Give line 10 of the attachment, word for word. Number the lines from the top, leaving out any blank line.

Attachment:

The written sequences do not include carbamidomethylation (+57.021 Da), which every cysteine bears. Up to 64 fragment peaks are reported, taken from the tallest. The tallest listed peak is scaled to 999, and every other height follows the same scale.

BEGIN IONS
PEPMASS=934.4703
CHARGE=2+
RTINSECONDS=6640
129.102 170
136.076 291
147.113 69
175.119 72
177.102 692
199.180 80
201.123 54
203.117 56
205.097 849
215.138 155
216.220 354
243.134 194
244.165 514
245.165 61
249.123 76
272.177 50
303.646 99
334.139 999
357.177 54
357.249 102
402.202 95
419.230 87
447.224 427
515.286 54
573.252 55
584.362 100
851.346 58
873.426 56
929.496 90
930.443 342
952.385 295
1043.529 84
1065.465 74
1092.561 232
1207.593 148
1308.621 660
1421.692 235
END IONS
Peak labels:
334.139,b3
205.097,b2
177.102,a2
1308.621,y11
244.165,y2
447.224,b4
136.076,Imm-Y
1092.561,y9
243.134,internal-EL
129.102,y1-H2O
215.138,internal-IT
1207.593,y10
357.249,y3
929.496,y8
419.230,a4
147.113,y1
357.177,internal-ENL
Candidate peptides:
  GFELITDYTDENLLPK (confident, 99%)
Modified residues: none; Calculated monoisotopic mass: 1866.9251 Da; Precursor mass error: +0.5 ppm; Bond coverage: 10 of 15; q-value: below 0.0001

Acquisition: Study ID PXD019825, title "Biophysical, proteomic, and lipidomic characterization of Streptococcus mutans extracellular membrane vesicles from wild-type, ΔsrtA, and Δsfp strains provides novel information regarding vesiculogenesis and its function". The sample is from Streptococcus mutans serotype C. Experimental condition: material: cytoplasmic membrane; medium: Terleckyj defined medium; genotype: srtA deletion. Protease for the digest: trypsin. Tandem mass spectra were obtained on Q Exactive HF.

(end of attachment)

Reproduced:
177.102 692